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Gels, Volume 6, Issue 3 (September 2020) – 5 articles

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Open AccessArticle
Modelling Organic Gel Growth in Three Dimensions: Textural and Fractal Properties of Resorcinol–Formaldehyde Gels
Gels 2020, 6(3), 23; https://doi.org/10.3390/gels6030023 - 05 Aug 2020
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Abstract
Tailoring the properties of porous organic materials, such as resorcinol–formaldehyde gels, for use in various applications has been a central focus for many studies in recent years. In order to achieve effective optimisation for each application, this work aims to assess the impact [...] Read more.
Tailoring the properties of porous organic materials, such as resorcinol–formaldehyde gels, for use in various applications has been a central focus for many studies in recent years. In order to achieve effective optimisation for each application, this work aims to assess the impact of the various synthesis parameters on the final textural properties of the gel. Here, the formation of porous organic gels is modelled using a three-dimensional lattice-based Monte Carlo simulation. We model growth from monomer species into the interconnected primary clusters of a gel, and account for varying catalyst concentration and solids content, two parameters proven to control gel properties in experimental work. In addition to analysing the textural properties of the simulated materials, we also explore their fractal properties through correlation dimension and Hurst exponent calculations. The correlation dimension shows that while fractal properties are not typically observed in scattering experiments, they are possible to achieve with sufficiently low solids content and catalyst concentration. Furthermore, fractal properties are also apparent from the analysis of the diffusion path of guest species through the gel’s porous network. This model, therefore, provides insight into how porous organic gels can be manufactured with their textural and fractal properties computationally tailored according to the intended application. Full article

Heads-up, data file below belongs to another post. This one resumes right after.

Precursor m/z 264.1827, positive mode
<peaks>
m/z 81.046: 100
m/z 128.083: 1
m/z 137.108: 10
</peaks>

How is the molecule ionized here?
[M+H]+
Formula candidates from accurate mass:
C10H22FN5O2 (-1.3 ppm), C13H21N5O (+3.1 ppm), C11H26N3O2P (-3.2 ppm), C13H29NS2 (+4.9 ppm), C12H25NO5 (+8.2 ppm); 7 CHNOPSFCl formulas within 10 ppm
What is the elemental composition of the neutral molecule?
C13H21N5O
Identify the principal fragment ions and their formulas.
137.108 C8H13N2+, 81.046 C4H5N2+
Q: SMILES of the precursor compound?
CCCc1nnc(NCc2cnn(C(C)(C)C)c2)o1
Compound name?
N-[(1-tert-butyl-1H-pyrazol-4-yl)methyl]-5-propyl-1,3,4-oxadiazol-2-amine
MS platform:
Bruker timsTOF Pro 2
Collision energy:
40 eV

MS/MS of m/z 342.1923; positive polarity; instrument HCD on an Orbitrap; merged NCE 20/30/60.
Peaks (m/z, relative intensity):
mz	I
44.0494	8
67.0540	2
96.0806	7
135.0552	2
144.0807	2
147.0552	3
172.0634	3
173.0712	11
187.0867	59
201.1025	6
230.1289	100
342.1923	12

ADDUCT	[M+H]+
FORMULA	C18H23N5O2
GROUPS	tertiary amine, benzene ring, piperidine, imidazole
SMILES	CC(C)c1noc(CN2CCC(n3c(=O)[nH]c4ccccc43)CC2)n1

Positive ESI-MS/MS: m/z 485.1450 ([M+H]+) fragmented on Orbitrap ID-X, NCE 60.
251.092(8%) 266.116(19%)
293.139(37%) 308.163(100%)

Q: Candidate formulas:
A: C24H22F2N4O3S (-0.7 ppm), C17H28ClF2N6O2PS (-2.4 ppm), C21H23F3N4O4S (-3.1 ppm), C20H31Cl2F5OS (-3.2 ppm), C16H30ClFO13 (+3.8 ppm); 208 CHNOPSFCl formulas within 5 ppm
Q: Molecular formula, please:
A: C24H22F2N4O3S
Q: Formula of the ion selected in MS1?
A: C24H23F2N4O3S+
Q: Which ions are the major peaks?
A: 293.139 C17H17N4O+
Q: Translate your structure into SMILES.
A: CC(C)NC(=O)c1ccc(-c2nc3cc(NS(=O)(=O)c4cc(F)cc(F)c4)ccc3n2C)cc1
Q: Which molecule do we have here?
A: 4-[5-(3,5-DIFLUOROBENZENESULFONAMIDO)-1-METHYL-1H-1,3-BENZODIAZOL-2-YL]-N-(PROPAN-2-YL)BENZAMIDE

(This article belongs to the Special Issue Gels: 6th Anniversary)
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Open AccessReview
Volume Phase Transition in Gels: Its Discovery and Development
Gels 2020, 6(3), 22; https://doi.org/10.3390/gels6030022 - 31 Jul 2020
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Abstract
The history of volume phase transition of responsive gels from its theoretical prediction to experimental discovery was described and the major role of mixing Gibbs energy function in theoretical models was stressed. For detailed analysis and fine tuning of the volume phase transition, [...] Read more.
The history of volume phase transition of responsive gels from its theoretical prediction to experimental discovery was described and the major role of mixing Gibbs energy function in theoretical models was stressed. For detailed analysis and fine tuning of the volume phase transition, the generalized Flory–Huggins model with concentration and temperature dependent interaction function coupled with Maxwell construction as a tool is very suitable. Application of expansive stresses can uncover the potential of various swelling gels for volume phase transition. Experimentally, the abrupt, equilibrium-controlled phase transition is often hard to achieve due to passage of gel through states of mechanical instability and slow relaxation processes in macroscopic objects. Full article
(This article belongs to the Special Issue New Era in the Volume Phase Transition of Gels)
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Open AccessArticle
Effect of S-triazine Ring Substitution on the Synthesis of Organic Resorcinol-Formaldehyde Xerogels
Gels 2020, 6(3), 21; https://doi.org/10.3390/gels6030021 - 31 Jul 2020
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Abstract
Resorcinol (R) and formaldehyde (F) gel synthesis has been well-studied along with alternative reagents. We present the synthesis of formaldehyde-based xerogels using chemically similar s-triazine precursors, with comparison to traditional analogues. The substitution ranges from tri-hydroxyl to tri-amine, with an intermediate species, allowing [...] Read more.